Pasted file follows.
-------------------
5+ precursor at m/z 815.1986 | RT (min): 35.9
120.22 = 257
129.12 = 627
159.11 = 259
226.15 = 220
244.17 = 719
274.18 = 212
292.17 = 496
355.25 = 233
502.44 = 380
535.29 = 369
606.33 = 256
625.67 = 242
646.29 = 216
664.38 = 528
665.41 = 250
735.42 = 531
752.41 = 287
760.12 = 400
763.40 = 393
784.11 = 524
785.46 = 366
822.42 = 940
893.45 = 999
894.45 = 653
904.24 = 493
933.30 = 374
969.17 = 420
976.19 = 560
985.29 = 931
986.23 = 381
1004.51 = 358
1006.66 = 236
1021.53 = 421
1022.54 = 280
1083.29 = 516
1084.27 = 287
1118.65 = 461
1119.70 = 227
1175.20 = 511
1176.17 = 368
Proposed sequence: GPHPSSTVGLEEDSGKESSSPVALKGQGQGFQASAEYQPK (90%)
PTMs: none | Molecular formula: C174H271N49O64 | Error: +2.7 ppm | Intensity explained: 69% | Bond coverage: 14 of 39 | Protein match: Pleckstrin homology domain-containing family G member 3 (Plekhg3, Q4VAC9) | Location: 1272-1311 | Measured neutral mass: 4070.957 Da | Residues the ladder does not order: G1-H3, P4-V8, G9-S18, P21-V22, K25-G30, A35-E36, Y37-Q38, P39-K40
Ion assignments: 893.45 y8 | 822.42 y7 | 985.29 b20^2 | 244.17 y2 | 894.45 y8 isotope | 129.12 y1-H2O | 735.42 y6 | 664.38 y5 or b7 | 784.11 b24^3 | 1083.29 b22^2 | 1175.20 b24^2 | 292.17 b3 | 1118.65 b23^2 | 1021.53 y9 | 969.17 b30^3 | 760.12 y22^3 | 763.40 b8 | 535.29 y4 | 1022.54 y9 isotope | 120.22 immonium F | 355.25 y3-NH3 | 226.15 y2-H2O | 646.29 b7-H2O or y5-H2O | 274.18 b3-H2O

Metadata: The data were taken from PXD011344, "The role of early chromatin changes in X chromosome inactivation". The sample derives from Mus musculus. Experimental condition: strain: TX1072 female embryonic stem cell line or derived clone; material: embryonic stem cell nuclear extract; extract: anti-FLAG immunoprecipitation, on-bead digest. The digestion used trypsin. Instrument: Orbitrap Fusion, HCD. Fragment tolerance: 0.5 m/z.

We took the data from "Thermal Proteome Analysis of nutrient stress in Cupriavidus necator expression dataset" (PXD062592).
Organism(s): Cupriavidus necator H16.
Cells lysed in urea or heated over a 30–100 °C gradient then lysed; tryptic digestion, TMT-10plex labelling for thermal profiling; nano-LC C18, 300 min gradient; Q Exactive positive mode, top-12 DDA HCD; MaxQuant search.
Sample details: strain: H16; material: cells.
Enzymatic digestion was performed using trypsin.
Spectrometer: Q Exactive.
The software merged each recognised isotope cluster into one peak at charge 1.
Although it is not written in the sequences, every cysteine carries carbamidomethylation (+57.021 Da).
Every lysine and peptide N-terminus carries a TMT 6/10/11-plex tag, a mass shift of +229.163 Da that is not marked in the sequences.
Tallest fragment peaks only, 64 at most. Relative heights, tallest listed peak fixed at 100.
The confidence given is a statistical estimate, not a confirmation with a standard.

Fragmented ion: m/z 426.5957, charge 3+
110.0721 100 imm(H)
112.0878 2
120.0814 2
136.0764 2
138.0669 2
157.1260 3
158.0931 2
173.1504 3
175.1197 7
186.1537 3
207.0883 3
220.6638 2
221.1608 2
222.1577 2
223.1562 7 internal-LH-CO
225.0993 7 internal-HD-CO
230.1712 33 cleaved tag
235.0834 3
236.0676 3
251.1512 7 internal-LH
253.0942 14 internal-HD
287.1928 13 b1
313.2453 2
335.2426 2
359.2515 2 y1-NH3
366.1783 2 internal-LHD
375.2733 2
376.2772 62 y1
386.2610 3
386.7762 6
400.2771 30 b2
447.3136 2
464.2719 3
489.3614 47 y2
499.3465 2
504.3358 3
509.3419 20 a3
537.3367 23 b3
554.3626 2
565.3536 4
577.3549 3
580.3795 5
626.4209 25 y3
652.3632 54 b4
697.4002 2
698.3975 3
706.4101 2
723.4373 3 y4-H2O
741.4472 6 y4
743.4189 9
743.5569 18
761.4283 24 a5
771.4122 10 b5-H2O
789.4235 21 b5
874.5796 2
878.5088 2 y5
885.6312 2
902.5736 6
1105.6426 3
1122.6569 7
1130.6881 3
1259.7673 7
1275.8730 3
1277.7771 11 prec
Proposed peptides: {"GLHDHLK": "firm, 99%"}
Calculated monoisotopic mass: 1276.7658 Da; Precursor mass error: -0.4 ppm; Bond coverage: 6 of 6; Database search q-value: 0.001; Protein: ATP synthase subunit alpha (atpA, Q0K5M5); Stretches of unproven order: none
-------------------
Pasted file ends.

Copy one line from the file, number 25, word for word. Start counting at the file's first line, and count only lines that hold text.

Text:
894.45 = 653